8. 8. Super Node (SN)  Routing tasks such as forwarding requests to appropriate destinations and answer to queries from other SC or SN  Forward login requests if login server is unreachable directly from a SC  Provide media proxying capabilities for other SC that have restricted internet access i.e. NAT or Firewalls  Every SC will automatically become a SN if it meets certain criteria, e.g. high speed and unrestricted internet access  Generally difficult to prohibit a SN from becoming a SN  Several SN are hard coded into the SC's executable. These bootstrap SN are contacted upon first launch of the client to gather an updated and more extensive list of currently available SN.  Baset lists seven different bootstrap SN
  9. 9. Skype Operation Overview  Except for some dedicated operations like authentication, user list storage or Skype-to-PSTN connectivity, there are no further central servers in the Skype  All other operations performed in a decentralized way by the SN  Both signaling and media traffic is encrypted  Only one message contains plain text  After installation, SC contacts the Skype web page to check for latest update
  10. 10. Skype Operation Overview
  11. 11. Methodology  Conducted on Windows XP  Skype versions 1.4 and 2.0  Ethereal packet sniffer  Analyze only signaling traffic  Modified network parameters at both nodes to gain a broader data set  Firewall (3 diff settings):  No firewall protection  UDP/TCP incoming port restriction  Both incoming & outgoing port restrictions
  12. 12. Methodology  NAT :  Public IP addresses without NAT  Private IP addresses behind a full-cone NAT  These combinations varied between caller and callee  Operations:  Creating a new account  Logging in to skype network  Logging in to the Skype network with known contacts of other Skype users are stored already in Skype’s “Buddy list” Online & offline  Login with different user names, and also with wrong credentials  Different call scenarios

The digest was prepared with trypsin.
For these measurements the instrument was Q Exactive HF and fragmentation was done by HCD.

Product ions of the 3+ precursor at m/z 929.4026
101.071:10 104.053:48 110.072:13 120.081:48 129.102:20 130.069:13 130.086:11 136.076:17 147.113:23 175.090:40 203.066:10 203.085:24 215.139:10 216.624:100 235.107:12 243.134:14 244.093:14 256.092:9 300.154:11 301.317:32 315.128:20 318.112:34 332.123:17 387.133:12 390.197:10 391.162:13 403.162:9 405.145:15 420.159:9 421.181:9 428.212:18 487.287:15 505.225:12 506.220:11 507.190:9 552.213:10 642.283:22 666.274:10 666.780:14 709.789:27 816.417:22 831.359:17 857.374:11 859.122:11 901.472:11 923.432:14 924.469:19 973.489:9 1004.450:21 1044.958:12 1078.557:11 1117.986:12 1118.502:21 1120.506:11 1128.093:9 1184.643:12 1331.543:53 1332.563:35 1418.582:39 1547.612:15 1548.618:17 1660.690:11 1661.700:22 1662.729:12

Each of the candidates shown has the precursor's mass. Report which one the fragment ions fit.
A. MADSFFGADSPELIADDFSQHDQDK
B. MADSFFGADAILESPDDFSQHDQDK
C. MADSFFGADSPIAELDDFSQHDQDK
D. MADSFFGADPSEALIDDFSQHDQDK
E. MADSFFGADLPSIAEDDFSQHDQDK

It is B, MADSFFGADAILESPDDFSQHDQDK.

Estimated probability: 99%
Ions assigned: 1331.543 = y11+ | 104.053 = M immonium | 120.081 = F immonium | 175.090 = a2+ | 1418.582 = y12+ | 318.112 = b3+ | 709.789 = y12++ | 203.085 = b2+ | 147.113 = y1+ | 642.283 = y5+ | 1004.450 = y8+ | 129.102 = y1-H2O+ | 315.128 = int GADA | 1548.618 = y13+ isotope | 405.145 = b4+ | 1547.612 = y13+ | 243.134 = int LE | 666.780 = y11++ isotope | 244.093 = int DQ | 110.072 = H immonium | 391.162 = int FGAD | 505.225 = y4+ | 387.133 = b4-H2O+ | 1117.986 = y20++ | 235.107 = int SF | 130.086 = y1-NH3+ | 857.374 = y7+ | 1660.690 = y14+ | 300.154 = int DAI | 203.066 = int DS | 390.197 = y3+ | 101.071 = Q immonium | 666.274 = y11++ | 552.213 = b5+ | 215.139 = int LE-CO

13. 13. Methodology  Re-iteration of tests several times  2 methods for re-iteration:  Simply logging off  Complete uninstallation of skype including registry  Analysis focus on:  Protocol and port usage  Packet size (denoted as ‘s’), identified as content after TCP/UDP header  Packet Content (when clear characteristics are discernable)
  14. 14. Skype Port Analysis  Uses both UDP & TCP  As fallback, use TCP port 443 (https) and 80 (http)  For UDP traffic, generally arbitrarily set port. The user can change this port number from SC's configuration dialogue  The only fixed UDP port number is 33033, used to contact bootstrap SN  We could not devise a pattern for UDP port usage if this port is not selected by the user  Even though skype uses both UDP & TCP, UDP is not mandatory for its operation. SC was able to login even with only TCP